The possibility that Elaine O'Hara may have met her killer online taps into every woman's fear that we could be just a mouse click away from striking up an online contact with someone who wants to do them harm
The way we live has changed. Most of us use the internet every day, making new friends on Facebook and Twitter, using websites such as Gumtree to buy and sell and signing on to dating websites and apps like Tinder to meet potential partners.
But sitting at a laptop in the safety of the living room could be lulling many of us into a false sense of security.
According to a UK research body, most harassment and cyberstalking (one-in-five cases) occurs via contact made on social-networking sites like Facebook rather than via dating websites (4pc of cases), so understanding the sites you use is crucial.
"I would question how much some people actually understand what they are doing online," says Orla Murphy who lectures in emerging digital technologies at UCC.
She explains: "The change in how we use technology is profound. It is a cultural and societal shift – and requires digital literacy that goes beyond the surface interface. Do you understand the GPS in a phone and camera? Do you think about not just your Facebook privacy settings but friends too? We need to ask questions and understand the risks, we can all make ourselves safer through education, awareness and understanding."
Check privacy settings and be aware that even if your page is private, if you post a picture that is 'liked' by someone whose settings are public, that makes your picture public.
Without face-to-face contact it's also important to read carefully what your online contact is saying.
Dr Rachel O'Connell, an internet safety expert for ie.ReachOut.com, says there are a number of warning signs to look out for.
"Keep in mind that it's always possible for people to misrepresent themselves and there's greater scope to do so when communicating online," she says.
"Trust your instincts and listen out for any facts that seem inconsistent or 'off'. If your suspicions are raised, it's not impolite to end the conversation or if you're on a date and feel uncomfortable, don't worry about being rude, leave."
She adds: "Look out for 'relationship acceleration disorder'. When a person wants to get very close very fast it can be a warning sign particularly if the person ignores your requests to slow down the pace at which you're getting to know one another. Also watch out for vague answers, tall stories and inconsistent tales."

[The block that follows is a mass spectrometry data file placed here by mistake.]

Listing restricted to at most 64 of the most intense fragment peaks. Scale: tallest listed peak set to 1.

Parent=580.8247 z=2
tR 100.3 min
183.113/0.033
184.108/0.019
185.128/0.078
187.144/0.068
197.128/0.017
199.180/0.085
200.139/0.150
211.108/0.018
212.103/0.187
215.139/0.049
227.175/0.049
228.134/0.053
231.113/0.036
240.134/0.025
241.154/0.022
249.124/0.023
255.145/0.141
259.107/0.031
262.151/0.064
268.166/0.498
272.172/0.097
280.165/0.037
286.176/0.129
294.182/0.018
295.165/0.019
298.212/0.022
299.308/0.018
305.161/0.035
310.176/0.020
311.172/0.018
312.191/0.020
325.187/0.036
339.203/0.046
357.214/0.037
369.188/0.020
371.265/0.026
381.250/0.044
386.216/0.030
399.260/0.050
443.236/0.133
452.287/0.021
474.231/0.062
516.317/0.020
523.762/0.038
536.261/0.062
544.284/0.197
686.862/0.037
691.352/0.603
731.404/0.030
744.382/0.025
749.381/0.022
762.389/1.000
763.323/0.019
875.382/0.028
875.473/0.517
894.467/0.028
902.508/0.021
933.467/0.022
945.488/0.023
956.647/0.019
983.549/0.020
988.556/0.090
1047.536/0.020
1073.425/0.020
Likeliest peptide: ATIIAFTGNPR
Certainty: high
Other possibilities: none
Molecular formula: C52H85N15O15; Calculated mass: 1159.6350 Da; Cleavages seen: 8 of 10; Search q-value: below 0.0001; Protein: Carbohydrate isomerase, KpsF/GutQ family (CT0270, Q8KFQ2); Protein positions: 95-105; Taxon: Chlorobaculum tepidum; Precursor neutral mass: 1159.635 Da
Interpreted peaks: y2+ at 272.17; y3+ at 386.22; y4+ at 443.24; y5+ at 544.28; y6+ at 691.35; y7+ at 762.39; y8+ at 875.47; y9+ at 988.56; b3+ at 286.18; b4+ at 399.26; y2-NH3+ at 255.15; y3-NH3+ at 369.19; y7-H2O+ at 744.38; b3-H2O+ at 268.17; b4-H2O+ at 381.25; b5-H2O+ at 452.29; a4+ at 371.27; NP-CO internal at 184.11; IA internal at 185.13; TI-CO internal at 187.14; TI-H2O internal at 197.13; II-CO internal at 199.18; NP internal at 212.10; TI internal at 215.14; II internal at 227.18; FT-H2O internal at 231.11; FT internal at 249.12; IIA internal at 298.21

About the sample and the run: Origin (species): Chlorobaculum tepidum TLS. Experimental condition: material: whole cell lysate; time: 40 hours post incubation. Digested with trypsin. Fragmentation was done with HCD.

Unfortunately whilst child safety online is getting the attention it deserves, there's no dedicated national policy on protecting women online, it seems to be assumed that adults know how to protect themselves.
Which isn't always the case. Self-styled 'Modern Matchmaker' Avril Mulcahy, runs a boutique dating service (avrilmulcahy.com) and often finds herself picking up the pieces from clients who've had bad experiences online.
"I've had two female clients come to me recently after being harassed by men through online dating encounters," she says.
"One successful and intelligent 43-year-old woman was lulled into a false sense of security early on with a man she met online.
"She had no idea that she was in contact with a convicted criminal. He knew how to charm her, she never heard the alarm bells when he said he couldn't afford a holiday they'd planned and she offered to pay for it by giving him her credit card.
"She's still paying off the debt of more than €10,000 and after breaking up, he harassed her for over a year, the gardaí are now involved."
Mulcahy feels services like her own offer a safer alternative by personally screening every client and handpicking introductions.
"We would have concerns that women over 40, who may have come out of a relationship and entered into dating again may be being identified as a vulnerable group by sexual predators," agrees Fiona Neary, executive director for the Rape Crisis Network.
"The dating world is a new landscape for them and they may not be as technologically savvy so could be seen as a vulnerable target."
She adds: "Attacks stemming from internet encounters isn't something being reported in a significant way at the moment in Ireland, but that's no reason not to be concerned. The internet is a tool predators use and it's one to keep an eye on."
Cosc, the National Office for the Prevention of Domestic Sexual and Gender-based Violence advises "a common sense approach" including not divulging personal information and not arranging to meet alone in an isolated place.
But there's also scope to make evolving technology work for you. Rather than providing an online contact with your private email or phone number, try setting up a separate account or using apps like Burner, Gliph and Wickr, which create disposable numbers, emails and messages.
Phone the person before meeting (if someone selling a car online has said they're a 20-year-old female, a 50-year-old man is not going to be able to keep that illusion up over the phone) and apps such as Moby, which shares your location with friends, or the Stay Safe Personal Safety Tracker, described as "the new three rings to say 'I'm home safe'" can provide a level of security.
But in the case of arranging for someone to collect the washing machine you've sold on Gumtree, is there any way to avoid inviting a stranger into your home?
"You can only take the same precautions as if it was an ad in the free ads or organised via phone," says UCC's Orla Murphy.
"Ultimately the issue isn't about digital culture in general, there is nothing amiss with the technology per se, it is individuals who use it for evil."
"It's important not to over emphasise the danger posed by the internet," agrees Fiona Neary. "The internet has provided a lot of positives for women, particularly in terms of providing victims with support.
"Statistically the fact remains that the vast majority of women will continue to be victimised by someone they know."